Visions from the Vincents

March 2, 2008

“Perfect?” Movies Make for Bad Theology

Filed under: movies — Joshua @ 1:15 am
Tags: , , ,

“Perfect?” That is exactly what Roger Ebert recently dubbed the new Joel and Ethan Coen film, No Country for Old Men, and let’s be honest, in the world of movies, few figures’ opinions enjoy greater audience than Ebert. His voice of support served as only a prelude to the movie being nominated for numerous Golden Globes—including best picture. The movie originated from the novel by Cormac McCarthy baring the same name. Many people develop a lens through which they view the world (a worldview), in part, through the movies they watch. Christians develop their worldview from the Bible. So, Christians need to constantly evaluate the movies they watch asking themselves the questions—What does this movie teach? and Does it cohere with Scripture? Let’s take this “perfect” film and view it through the lens of a Christian worldview. First, I will offer a synopsis of the storyline.

Summary
The story begins with Vietnam vet Llewellyn Moss (Josh Brolin) hunting in the lifeless terrains of West Texas—where he finds a drug deal gone wrong. With no witnesses and a suitcase full of $2 million in cash, Moss decides to take a chance and hide the money. Moss’s decision leads to a foxhunt for the money with Moss carrying the money playing the role of the fox and a number of savage hunters on his heels. None of the money-hungry scavengers prove more vicious or relentless than baneful psychopath, Anton Chigurh (Javier Bardem). Chigurh covers his path to the money with the bodies of other treasure hunters and innocent bystanders—whom he often flips a coin to decide their fate. A third major character, Sheriff Ed Tom Bell (Tommy Lee Jones)—who approaches the crime seen on a horse—always follows on the heels of Chigurh as Chigurh continues to pursue Moss. Bell, always a step behind, struggles to understand how any man could be so evil. Eventually, the main character Moss—who is the closest thing to a heroin that this movie provides—is killed in a shockingly anticlimactic way. While the story depicts numerous murders, the screen eventually simply displays Moss’ lifeless, blood-covered body. While Moss dies, the movie simply continues to run without pausing for the briefest moment of silence. This movie ends with a series of anticlimactic events. Bell retires from the force—and thus the pursuit of Chigurh— diagnosing the problem as a generational thing saying, “Anytime you quit hearing ‘Sir’ and ‘Ma’am,’ the end is pretty much in sight.” Chigurh makes good on his promise to Moss that he will kill his wife (Kelly Macdonald)—though he offers her the flip of a coin to decide her fate. As he drives away from her home, a car hits him from the side, causing him some serious looking injuries, and he walks away.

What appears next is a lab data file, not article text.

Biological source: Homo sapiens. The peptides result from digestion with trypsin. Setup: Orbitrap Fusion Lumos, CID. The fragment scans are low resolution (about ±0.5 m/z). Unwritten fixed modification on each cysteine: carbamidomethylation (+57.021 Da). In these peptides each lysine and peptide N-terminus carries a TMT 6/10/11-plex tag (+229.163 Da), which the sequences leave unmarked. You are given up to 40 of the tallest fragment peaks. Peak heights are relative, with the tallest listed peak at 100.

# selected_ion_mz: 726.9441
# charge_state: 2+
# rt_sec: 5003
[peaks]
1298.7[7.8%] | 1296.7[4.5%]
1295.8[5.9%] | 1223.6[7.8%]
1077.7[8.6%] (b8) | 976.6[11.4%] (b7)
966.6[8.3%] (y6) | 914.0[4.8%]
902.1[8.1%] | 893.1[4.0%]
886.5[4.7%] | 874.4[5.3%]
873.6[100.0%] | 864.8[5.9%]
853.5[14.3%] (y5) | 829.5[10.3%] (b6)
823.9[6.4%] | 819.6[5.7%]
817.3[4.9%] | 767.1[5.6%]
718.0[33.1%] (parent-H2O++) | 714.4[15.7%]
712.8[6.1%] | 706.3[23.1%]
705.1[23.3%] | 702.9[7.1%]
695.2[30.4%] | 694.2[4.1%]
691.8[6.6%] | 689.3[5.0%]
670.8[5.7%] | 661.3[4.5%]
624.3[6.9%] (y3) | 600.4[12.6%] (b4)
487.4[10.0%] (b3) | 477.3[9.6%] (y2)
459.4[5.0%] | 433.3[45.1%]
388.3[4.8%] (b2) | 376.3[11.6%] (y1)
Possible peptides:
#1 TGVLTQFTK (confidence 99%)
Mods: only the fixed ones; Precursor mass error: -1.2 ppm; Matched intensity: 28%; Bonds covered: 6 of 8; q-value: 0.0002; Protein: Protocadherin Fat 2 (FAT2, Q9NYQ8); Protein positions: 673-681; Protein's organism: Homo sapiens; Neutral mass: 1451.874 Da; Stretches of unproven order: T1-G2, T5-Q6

Reflection
The storyline is indeed, gripping. The movie’s seductive power is found in its ability to constantly tell just enough to grab the audience, before moving on to another attention grabbing scene. But, what is it that Ebert means when he says that a film is “perfect?” “Perfect” says more than that something is interesting. He says, “A perfect film is serious or funny or anything in between, but in its way it owns wisdom about life, and we learn something about it.” I may agree with Ebert that this film conveys certain wisdom about life. The depravity of man is made clear from this film as are the problem of evil, and the finiteness of man. However, No Country for Old Men, offers no help in answering the reason for this evil, nor does it offer any hope for a world that has faced egregious evil from generation to generation—contrary to Bell’s thoughts that its just a generational thing. Instead, this movie chalks up the events of life to a thing called “chance.” Chigurh determines life and death by the flip of a coin. Life is shown as insignificant from a big picture perspective.  Victims die and are quickly forgotten as the camera moves to the next series of events without pausing to allow the viewer to grieve. The film does not even treat the death of Moss–he closest thing to a hero in this film–as pivotal enough to even slow the film. The viewer leaves the theater feeling as though life is meaningless and governed by the laws of chance. There is a certain type of wisdom at play here, but it is not Christian wisdom. The Bible tells a different story. It provides another worldview. The Bible’s main point is that all of life finds meaning in Jesus Christ. Even the remedial activity of eating and drinking should be done to the glory of God. Our God is the mighty God who has been acting throughout history, and he created man in his image. Man’s finitude doesn’t imply his lack of meaning and purpose. God created man for a purpose—to bring glory to God and enjoy him forever. That same God that gives meaning to man, is also sovereign over all things. Man isn’t the victim of chance; rather, he is the subject of God. The real issue then becomes—Do we submit to the King, or do we trust in the empty worldview of man that claims that there is not God who is sovereign over our lives? Living in the way ascribed by this movie may very well leave one feeling as though death is relentlessly chasing them leaving them with no chance or at all. Notice, the world’s perfect movie offers no hope. As a Christian, I don’t buy that. Because, Scripture claims that if we truly believe in Christ we will be saved. And that salvation is not from some external villain seeking to take our life. The villain that we need to be rescued from is our own sinful hearts, which cause us to have a greater enemy than any man. That enemy is God. But, if we truly believe in Jesus Christ, we have peace with God. And, if we have peace with God, we have a great hope. So, it seems that the “perfect” movie may seem wise to some, but it offers no hope and makes for bad theology.